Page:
How Athens’ Foresight Saved Ancient Greece From Invading Persians
Bre Payton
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In the fifth lecture of Hillsdale College’s course on the histories of Athens and Sparta, which you can follow along with me here, Victor Davis Hanson, a history fellow at Hillsdale College, explains ancient Athens’ role in fending off the invading Persians.

Recently, I recounted how Sparta’s leadership saved ancient Greece and Western Civilization from conquest during the rise of the Persian Empire. This article will break down how Athens’s involvement was a crucial component in the Greek victory over the Persians.

Athens Before The Persian Wars

The world was being divided into two factions, east and west, with their respective differences in ideas and culture, which entered the Greek vernacular around 550 B.C. In the several hundred years leading up to the (somewhat) inevitable conflicts between east and west, which culminated in the Persian Wars, the Greeks grew arrogant due to their economic success, which exceeded what one might expect from such a geographically small region. Because they were largely untouched by invading forces, the Greeks were able to develop technologies and agricultural techniques, and make significant advances in philosophy, music, literature, and the sciences.

Victory At Marathon

When the Persian forces arrived amongst unsuspecting Athenians during the battle at Marathon in 490 B.C., many of the natives had never seen a Persian before and were overwhelmed by the 30,000 Persian troops encamped on Athenian soil.

Only about 11,000 Greek Hoplite troops faced the massive Persian army. To maximize the lesser number of troops’ impact in fighting the Persians, the Greeks doubled the amount of troops along the perimeter of the formation and thinned out the number of troops in the center. Their heavy armor enabled the Greeks to surround the Persian troops and kill more than 6,000 people in the invading army, but only lose a few more than 100 Hoplite troops.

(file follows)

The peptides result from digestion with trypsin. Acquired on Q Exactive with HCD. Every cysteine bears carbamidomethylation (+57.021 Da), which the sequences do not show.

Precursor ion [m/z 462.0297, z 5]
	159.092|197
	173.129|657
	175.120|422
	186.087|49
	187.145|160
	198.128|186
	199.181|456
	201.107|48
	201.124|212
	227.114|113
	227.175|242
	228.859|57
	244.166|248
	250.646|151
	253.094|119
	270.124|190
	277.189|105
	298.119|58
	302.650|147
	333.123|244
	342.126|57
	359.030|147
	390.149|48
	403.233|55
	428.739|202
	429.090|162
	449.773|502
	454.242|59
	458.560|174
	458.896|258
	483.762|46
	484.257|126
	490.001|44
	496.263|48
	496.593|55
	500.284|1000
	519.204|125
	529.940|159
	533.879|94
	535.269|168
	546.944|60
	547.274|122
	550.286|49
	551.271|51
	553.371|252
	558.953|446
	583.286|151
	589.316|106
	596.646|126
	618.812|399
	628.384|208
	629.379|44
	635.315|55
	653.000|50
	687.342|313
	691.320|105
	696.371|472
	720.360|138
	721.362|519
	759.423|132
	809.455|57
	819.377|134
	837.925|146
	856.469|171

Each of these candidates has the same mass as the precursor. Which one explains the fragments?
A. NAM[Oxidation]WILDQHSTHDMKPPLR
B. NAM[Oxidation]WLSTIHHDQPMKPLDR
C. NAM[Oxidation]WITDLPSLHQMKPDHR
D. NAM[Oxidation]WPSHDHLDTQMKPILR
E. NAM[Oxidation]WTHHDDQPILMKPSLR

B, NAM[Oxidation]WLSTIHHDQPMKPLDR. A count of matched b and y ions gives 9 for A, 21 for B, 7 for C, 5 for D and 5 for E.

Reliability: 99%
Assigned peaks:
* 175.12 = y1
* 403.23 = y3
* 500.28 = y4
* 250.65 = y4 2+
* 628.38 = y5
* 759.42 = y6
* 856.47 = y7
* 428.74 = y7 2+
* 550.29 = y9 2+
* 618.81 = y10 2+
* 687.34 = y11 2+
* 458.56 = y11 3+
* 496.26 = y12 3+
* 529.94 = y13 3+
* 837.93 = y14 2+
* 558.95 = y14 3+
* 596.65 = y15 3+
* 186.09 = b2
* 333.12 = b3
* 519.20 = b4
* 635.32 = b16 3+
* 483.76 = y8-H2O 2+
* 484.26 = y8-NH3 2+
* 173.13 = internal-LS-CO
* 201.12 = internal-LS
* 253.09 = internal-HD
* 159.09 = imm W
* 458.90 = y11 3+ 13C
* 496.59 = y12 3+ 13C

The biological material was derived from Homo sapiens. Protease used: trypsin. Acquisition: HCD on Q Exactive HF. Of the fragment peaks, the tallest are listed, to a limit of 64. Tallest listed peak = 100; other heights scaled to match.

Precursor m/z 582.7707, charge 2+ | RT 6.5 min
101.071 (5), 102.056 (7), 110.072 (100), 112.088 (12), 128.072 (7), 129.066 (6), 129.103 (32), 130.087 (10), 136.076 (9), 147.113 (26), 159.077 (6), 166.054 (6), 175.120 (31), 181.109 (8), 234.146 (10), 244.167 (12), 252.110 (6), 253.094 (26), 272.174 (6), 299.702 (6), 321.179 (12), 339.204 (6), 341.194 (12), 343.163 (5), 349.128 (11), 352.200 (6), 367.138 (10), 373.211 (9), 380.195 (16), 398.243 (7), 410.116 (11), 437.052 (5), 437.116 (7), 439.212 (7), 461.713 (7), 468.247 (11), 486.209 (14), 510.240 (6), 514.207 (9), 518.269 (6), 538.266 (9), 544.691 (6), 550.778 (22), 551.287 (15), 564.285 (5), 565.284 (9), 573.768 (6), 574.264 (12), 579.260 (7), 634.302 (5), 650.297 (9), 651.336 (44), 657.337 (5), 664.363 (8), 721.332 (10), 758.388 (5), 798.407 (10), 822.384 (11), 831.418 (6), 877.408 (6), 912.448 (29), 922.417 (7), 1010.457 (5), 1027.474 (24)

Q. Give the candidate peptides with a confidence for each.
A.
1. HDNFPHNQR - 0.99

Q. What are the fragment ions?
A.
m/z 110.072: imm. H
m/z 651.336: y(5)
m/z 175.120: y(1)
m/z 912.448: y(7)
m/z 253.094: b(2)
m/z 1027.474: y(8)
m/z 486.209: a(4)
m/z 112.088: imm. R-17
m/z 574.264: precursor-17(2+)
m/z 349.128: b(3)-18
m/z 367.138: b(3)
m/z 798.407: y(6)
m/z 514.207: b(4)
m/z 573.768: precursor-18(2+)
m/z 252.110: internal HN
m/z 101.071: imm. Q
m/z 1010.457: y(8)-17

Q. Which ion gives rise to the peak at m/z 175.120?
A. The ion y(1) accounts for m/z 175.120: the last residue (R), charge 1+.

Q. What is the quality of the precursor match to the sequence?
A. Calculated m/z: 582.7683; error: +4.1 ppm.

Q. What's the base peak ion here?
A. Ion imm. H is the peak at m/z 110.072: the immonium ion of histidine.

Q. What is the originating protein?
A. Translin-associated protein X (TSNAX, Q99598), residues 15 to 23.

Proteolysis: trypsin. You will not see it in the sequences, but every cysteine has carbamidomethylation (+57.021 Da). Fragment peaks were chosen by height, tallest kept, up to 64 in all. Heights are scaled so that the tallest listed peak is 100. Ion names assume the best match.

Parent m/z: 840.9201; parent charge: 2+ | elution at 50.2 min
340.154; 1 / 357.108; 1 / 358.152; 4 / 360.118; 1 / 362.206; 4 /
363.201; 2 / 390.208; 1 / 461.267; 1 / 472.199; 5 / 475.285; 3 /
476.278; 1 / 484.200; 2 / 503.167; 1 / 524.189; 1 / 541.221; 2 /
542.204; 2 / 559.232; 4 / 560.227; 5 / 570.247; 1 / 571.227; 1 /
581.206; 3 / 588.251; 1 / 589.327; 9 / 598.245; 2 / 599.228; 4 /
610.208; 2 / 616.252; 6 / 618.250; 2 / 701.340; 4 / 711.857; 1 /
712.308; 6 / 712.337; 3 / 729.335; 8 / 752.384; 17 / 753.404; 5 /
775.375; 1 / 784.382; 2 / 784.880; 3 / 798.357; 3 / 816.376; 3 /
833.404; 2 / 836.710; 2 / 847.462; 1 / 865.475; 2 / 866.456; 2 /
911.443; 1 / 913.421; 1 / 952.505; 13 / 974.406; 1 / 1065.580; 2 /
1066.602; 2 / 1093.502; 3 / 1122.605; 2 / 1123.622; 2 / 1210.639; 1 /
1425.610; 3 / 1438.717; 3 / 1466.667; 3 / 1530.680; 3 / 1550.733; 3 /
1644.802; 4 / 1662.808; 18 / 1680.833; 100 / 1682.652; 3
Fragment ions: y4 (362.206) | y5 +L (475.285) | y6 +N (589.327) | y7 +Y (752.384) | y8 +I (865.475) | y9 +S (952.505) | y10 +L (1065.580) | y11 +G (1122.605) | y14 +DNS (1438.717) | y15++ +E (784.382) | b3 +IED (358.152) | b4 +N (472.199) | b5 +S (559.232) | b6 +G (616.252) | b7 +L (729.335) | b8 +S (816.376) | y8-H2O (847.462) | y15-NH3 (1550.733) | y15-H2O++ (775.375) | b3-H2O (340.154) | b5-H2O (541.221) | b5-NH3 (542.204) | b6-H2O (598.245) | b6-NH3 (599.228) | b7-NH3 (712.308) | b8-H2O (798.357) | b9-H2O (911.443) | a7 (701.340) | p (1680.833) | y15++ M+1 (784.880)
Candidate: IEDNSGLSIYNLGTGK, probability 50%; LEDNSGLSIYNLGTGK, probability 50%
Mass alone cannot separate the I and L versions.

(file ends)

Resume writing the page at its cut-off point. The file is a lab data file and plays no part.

These heavy casualties pushed the Persians to flee to their ships and leave. When the allied Spartans arrived a day later, they feasted with the Athenians in celebration of their great victory and marveled at the massive pile of Persian corpses. But this significant defeat spurred a later Persian king, Xerxes, to seek revenge upon the Greeks.

Athens After Marathon

The Athenian politician and general Themistocles pushed his people to mine great amounts of silver in order to fund the construction of a massive navy to protect the Athenians from another Persian invasion. The Greeks pointed to the Battle at Marathon as evidence that the Hoplites — free Greek citizens who fought to defend their homeland — were sufficient at beating back invading forces. But Themistocles knew their opponents would return with heavier artillery and a massive fleet of ships.

The great expansion of the navy would do much to change the political and societal landscape in Athens. The growing need for rowers to propel these great, new ships gave those without land an opportunity to participate in the Greek armed forces and gain respect among their fellow citizens.

Clashes With Persian Invaders Continue

As it turns out, Themistocles’s prediction that the Persians would return and be a much more formidable opponent was correct. The Persians once again invaded Greece in 480 B.C., this time at a narrow, coastal pass known as “the hot gates,” or Thermopylae. When the Greeks learned of the Persian invaders, a coalition of Greek soldiers from various city-states, led by King Leonidas of Sparta, took up arms and planned to defend the pass as well as fend off Persian ships invading from the sea.

Leonidas took a faction of 300 soldiers to guard the pass from the invading army of approximately 100,000 Persian troops, knowing they would fight to the death to buy Greek forces elsewhere some time against the Persians. They fought bravely, and their story has inspired numerous legends, books, and movies throughout two millennia. (You can read more about Sparta’s role in leading the coalition of Greek city-states in opposition to invaders in my article here.)

Sadly, the Greeks lost this battle after a fellow Greek betrayed them by telling the Persians about a narrow pass that would allow them to circumvent the resistance. Leonidas, realizing that they were overrun, dismissed most of his troops, ordering them to flee and warn the Athenians to evacuate the city.  The entire population of Athens fled the city to the island of Salamis, where they fought and won a battle against the Persians.

Themistocles convinced the Spartans to join the Athenians to fight and ultimately crush the Persians at the Battle of Plataea in 479 B.C. The Persian troops who were not slaughtered were forced to make their way back home on foot. The Greek cities that once claimed to be loyal to the invading Persians the year before did not assist the Persian troops in their journey back home. Very few Persian troops survived the journey, as most succumbed to starvation or disease.

After the defeat of the Persian invaders, tensions between Greek city states escalated. These differences would come to a head in the Peloponnesian War a few decades later.

Bre Payton is a staff writer at The Federalist. Follow her on Twitter.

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